There’s something to see everywhere you turn at the store, including several mounted exotic animals (a moose bagged in Alaska, a standing bear that could look me in the eye, a cougar killed in nearby Montoya, a two-headed lamb, a longhorn steer and just for gullible tourists, a jackalope). Don’t forget to ask Johnny about the caged mongoose. On a not so serious vein, you’ll also espy hilarious signs and slogans, including some double-entendre material for adults: “where every butt gets a good rub,” and “you can’t beat our meat” being just two of them. License plates festoon the walls and where you don’t find a license plate, you’ll see the scrawled names of many of the guests who’ve dined at the restaurant.
As in much of Texas, the wood of choice at Watson’s is mesquite. Fortunately (though many people in Tucumcari wouldn’t use that characterization) is blessed (again, not a term locals would use) with an abundance of mesquite. Johnny has a large pile of mesquite root wood which he allows to dry for as long as two years before deeming it ready for use. He’s also got a pile of mesquite from Oklahoma. Make sure you spend a few minutes at the store’s yard where you’ll find several vintage vehicles.
Watson’s B-B-Q has one of the most unique smoking processes you’ll ever see. It starts with vertical tank-like contraption used solely to incinerate mesquite wood until its coals are literally red hot. Those coals are then transferred to a more conventional smoker with metal grates on which meats are smoked the traditional low-and-slow way. From years of use, the metal grates are seasoned with the mesquite-imbued deliciousness of mountains of meat which have graced that unique smoker.
Watson’s B-B-Q is available Monday through Friday from 10:30 to 4:30 and on Saturdays until 3:30 or until the boss gets tired. We happened to visit on a rare slow day though by the time we arrived (2PM), all the donuts were gone. Daily specials on the menu include a Smoke House Burger, albeit one that’s charbroiled not smoked (though Johnny promised he’d explore smoking a burger once he finds the time). Specials also include a unique pita bread-based po’ boy stuffed with brisket or pulled pork, an old-fashioned Frito pie and a Smoke House Burrito made with brisket or pulled pork.
Available by the pound are brisket (sliced or chopped), pulled pork, ham, turkey, smoked link sausage or pork ribs. Because you’ll want to try a little of everything, you can order one meat, two meat, three meat or four meat plates that include a large sugar cookie, a slice of homemade bread and two sides (potato salad, coleslaw, pinto beans, mac and cheese or chips). Also on the menu are a number of sandwiches, including some which pair two meats. It’s a carnivore-pleasing menu that’s easy on the wallet, too.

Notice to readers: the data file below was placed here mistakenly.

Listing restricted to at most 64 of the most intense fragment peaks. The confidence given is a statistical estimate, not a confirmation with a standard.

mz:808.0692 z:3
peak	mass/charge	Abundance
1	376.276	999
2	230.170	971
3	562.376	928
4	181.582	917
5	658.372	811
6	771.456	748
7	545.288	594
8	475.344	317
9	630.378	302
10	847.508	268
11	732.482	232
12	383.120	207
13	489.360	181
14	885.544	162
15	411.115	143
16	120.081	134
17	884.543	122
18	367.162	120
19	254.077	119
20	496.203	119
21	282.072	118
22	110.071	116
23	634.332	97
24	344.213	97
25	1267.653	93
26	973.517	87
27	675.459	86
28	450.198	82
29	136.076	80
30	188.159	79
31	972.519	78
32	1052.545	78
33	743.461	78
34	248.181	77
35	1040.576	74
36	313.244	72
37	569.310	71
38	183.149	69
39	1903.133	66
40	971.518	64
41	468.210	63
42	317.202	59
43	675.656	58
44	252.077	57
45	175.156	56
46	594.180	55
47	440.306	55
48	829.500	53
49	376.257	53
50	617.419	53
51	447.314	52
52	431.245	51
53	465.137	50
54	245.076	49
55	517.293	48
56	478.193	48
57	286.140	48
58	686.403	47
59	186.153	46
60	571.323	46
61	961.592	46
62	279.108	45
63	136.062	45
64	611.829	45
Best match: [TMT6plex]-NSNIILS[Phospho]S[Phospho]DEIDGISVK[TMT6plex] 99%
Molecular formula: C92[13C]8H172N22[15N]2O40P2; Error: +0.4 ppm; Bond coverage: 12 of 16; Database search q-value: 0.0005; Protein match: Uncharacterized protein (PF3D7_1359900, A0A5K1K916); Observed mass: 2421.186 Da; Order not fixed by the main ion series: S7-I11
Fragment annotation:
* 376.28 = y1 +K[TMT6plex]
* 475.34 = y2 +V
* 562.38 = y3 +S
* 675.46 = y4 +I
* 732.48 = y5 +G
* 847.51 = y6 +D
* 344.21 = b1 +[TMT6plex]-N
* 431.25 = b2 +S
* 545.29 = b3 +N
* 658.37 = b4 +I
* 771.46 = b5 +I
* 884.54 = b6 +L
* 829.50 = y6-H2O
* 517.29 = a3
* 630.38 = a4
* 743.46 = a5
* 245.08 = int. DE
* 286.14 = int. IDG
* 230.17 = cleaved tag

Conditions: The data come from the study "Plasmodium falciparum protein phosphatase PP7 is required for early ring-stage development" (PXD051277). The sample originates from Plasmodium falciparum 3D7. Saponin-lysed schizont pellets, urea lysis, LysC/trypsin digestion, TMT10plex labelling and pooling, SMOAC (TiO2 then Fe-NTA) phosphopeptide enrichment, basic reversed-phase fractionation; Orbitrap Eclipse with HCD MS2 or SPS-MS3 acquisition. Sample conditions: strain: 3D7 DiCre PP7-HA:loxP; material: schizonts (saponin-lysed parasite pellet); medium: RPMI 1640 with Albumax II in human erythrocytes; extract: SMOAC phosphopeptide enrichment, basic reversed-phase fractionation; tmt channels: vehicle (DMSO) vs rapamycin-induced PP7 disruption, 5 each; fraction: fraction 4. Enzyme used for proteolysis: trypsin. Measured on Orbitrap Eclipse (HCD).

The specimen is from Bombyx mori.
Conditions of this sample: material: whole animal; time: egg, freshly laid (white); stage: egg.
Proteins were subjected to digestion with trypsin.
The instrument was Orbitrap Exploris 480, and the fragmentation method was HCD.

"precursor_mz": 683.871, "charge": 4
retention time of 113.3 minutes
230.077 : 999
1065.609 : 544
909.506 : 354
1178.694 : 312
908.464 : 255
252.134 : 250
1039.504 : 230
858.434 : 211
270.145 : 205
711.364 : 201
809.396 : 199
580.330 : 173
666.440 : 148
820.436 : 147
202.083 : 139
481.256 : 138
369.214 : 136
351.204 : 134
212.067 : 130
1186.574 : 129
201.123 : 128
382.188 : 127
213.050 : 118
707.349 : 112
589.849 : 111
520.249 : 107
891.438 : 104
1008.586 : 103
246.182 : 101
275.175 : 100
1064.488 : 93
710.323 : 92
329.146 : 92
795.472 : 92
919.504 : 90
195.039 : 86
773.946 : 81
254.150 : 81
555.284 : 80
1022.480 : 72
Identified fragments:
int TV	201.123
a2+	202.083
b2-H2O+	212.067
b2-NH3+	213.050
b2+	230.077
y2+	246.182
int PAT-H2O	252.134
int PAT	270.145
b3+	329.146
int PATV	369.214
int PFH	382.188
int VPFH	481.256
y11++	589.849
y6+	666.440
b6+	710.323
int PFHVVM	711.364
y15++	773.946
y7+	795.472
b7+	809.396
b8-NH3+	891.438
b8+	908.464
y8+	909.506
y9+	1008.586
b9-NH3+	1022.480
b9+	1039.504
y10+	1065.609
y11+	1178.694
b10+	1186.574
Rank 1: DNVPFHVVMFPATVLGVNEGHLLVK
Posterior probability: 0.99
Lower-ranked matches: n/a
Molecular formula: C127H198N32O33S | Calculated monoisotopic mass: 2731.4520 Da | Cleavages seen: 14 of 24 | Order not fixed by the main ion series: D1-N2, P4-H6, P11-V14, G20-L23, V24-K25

Under the shadow of the golden bear where we sat, Johnny delivered my three-meat-plate: brisket, pork ribs and sausage with pinto beans and potato salad on the side. It’s easy to see why Watson’s has garnered such wide acclaim. All three meats were competition worthy though Johnny indicated he won’t ever compete as it would leave the store short-staffed and would compromise service quality. The pork ribs have a great bark (a term which Amazing Ribs.com describes as deep dark, rich, sweet, chewy, crusty, jerky-like rind suffused with incredible complex flavor). They’re also meaty and absolutely delicious.
One mark of great barbecue is that it’s able to stand up on its own with no amelioration (sauce) needed. In fact, you wouldn’t want sauce on those ribs. That holds true for the brisket, as moist and tender as any brisket you’ll find. You’ll quickly discern the rosy pink hue on each piece of brisket…and as barbecue addicts know, in the world of barbecue, the smoke ring is one of the most sought-after properties of smoked meats. The smoked sausage (two links) is terrific with a spice profile that really sings. It was my favorite of the three meats. One of the must-have sides on the menu is the potato salad which has a creamy sweetness you’ll appreciate.
For my Kim, the three-meat platter included smoked turkey, brisket and pulled pork. Slab-sized slices of turkey were her favorite, tryptophan be damned. Because of the smoke and longer cooking time, smoked turkey is oh so much more flavorful and tender than a roasted turkey. Is it any wonder savvy diners have their Thanksgiving turkey smoked by their favorite barbecue restaurant? The pulled pork is characteristically a little fatty, but that just means more flavor. Now, Kim did enjoy the sauce with all three meats. Johnny admitted he uses a commercial sauce which he doctors with select spices to enhance. She loved the mac n’ cheese.
Served with each barbecue plate are a slice of housemade bread and a large sugar cookie. Housemade bread is so much better than the store-bought white bread so many barbecue restaurants serve. That’s especially true of this bread. If Watson’s hasn’t run out, you’re well advised to pick up a loaf (which would go great with Tucumcari Mountain Cheese, by the way). The sugar cookie, roughly the size of a manhole cover, is also delicious though by no means should it be considered your dessert. Not at Watson’s!
For dessert, you’ve got to have cobbler. New Mexicans will love the green chile cobbler, a curiosity out-of-state tourists just don’t get. Have it a la mode if you’re not New Mexican heat tolerant, but have it. It’s one of the best cobblers in the Land of Enchantment even if volcano-eaters like me would prefer it be even more piquant. My Kim had the cherry cobbler and was blown away by the sheer number of cherries amidst the crumbly crust.
Dining at Watson’s BBQ is much like dining at Johnny and Stella Watson’s home. They’ll make you feel right at home as they feed you some of the best barbecue you can find. Watson’s BBQ is one of those rare restaurants you wouldn’t consider too far to drive to from anywhere in the Land of Enchantment.
502 S. Lake
Tucumcari, New Mexico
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LATEST VISIT: 16 November 2018
# OF VISITS: 1
BEST BET: Brisket, Pulled Pork, Smoked Turkey, Sausage, Ribs, Green Chile Cobbler A La Mode